Brown Birch Bolete
Brown Roll-rim
Russula sp.

SUFFOLK: Minsmere fungi

19th October 2014

On Sunday Cathy, Margaret & I had a leisurely look around Minsmere and Westleton heath. Birds of the day were probably a pair of Stonechats on the heath, but we did see some impressive-sized fungi, including Fly Agaric and some Parasols. There were also loads of Common Darters resting along the path edges.

30 THINGS: 11/30 Parrot Waxcap + Earlham Cemetery fungi

18th October 2014

Every month the Friends of Earlham Cemetery hold a walk around the cemetery to look for whatever the season has to offer. This one was led by Ian and focussed on fungi. Ian knew that I wanted to see Parrot Waxcap this autumn, and had kindly done a recce in the morning and located a couple of specimens. When I saw them I appreciated the effort - locating a small green fungus amongst the grass is no mean feat! The group spent around 2 hours walking on our tour, and despite the relatively dry autumn we still saw over 40 species. Some of the more interesting species included Striated Earthstar, Sessile Earthstar, Parrot Waxcap, Meadow Waxcap, Meadow Coral, Earthtongues and Sulphur Knight. There were also large amounts of the coral fungus Ramaria flaccida and Dog Stinkhorn.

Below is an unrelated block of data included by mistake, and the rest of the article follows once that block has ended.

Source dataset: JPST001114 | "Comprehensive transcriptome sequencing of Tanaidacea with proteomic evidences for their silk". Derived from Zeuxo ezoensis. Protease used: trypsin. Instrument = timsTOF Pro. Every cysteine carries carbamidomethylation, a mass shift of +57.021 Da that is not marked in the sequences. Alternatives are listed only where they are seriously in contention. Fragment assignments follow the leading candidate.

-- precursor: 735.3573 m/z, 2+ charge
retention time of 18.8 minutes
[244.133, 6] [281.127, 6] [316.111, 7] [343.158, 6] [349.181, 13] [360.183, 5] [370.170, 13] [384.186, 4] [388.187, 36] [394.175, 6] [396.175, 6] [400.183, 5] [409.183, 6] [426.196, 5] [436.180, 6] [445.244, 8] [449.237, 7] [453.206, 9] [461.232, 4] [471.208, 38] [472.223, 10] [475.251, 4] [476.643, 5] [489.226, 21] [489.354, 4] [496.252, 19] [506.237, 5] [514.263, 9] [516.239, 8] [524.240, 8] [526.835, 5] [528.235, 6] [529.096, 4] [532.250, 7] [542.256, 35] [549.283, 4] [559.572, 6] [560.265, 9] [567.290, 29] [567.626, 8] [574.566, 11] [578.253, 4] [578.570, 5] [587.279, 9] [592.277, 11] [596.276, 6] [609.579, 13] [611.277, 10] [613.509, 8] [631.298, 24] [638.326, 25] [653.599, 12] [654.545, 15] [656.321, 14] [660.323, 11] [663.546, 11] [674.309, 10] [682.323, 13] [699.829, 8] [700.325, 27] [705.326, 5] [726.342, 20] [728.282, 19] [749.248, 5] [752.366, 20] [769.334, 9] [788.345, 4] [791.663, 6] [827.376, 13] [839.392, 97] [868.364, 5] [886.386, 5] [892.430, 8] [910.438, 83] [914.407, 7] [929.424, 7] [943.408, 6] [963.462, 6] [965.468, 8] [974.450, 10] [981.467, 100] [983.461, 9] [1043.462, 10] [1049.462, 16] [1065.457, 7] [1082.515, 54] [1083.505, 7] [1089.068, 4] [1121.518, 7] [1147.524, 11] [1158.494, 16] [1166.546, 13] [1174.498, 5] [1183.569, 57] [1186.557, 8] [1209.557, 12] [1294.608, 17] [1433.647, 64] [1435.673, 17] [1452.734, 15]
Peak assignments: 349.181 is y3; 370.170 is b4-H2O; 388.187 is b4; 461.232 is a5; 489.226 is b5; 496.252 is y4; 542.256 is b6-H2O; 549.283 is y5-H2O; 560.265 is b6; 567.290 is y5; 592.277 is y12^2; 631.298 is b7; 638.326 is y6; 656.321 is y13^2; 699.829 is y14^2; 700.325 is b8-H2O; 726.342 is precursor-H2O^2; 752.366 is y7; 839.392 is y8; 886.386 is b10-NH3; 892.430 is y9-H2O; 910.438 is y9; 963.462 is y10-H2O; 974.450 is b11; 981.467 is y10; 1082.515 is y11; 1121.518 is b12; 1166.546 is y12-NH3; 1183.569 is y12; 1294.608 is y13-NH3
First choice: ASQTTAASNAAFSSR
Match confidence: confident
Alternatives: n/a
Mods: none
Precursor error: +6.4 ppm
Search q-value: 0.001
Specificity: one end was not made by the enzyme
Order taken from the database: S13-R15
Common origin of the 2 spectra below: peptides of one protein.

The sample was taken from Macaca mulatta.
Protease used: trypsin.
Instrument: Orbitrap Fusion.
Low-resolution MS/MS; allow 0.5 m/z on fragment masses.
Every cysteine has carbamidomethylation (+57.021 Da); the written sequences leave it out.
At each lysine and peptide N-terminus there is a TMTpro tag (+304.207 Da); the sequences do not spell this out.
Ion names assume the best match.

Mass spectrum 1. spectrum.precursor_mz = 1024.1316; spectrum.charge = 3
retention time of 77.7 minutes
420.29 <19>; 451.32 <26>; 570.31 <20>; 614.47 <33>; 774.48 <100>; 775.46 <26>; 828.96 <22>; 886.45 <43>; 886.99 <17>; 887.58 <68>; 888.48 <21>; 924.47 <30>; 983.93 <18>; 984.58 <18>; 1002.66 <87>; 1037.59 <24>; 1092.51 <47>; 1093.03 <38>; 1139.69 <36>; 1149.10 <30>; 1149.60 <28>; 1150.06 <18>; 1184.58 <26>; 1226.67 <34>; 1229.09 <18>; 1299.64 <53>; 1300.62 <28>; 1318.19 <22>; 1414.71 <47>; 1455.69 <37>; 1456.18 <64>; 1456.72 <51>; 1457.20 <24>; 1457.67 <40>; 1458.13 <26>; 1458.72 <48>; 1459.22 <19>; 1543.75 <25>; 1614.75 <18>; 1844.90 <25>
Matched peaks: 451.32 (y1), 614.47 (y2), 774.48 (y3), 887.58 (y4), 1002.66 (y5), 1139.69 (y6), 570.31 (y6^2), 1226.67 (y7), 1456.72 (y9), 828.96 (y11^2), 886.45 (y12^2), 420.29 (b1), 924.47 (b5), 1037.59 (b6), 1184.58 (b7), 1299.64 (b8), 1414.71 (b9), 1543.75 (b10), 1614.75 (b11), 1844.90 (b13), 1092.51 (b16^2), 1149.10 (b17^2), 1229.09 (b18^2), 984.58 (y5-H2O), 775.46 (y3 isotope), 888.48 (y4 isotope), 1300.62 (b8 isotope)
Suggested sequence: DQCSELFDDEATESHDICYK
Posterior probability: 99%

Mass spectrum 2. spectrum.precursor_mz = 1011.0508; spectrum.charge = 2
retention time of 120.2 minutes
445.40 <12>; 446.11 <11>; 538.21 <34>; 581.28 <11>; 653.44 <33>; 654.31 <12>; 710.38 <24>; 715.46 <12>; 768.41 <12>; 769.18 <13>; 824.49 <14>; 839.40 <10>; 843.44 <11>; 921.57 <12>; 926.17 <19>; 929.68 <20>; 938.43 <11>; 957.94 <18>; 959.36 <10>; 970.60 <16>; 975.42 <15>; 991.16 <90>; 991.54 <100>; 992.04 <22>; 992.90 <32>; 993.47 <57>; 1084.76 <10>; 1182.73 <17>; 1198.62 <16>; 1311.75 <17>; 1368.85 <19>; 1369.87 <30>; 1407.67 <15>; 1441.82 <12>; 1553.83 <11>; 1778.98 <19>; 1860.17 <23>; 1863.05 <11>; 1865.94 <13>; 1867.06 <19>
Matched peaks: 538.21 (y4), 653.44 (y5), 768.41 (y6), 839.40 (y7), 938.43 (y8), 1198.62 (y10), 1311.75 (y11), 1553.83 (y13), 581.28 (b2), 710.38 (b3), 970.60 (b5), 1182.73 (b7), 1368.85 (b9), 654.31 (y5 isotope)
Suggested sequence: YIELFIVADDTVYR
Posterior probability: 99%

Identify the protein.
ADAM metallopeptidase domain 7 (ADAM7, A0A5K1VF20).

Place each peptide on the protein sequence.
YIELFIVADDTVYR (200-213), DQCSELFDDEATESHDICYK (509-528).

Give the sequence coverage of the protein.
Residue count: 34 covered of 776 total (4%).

Striated Earthstar
Sessile Earthstar
Parrot Waxcap
Meadow Coral
Earthtongue sp.
Sulphur Knight
Ramaria flaccida

WHITLINGHAM: October bird count

11th October 2014

On Saturday evening I carried out Octobers WeBS counts at Whitlingham, narrowly avoiding getting caught in the heavy rain and storms. Incidentally if you are an infrequent visitor to Whitlingham you may be interested to know that several extra bits of Whitlingham Lane have been double yellow lined, so double-check before parking (or if you're a regular buy a season ticket for the car parks - £35 or £30 direct debit).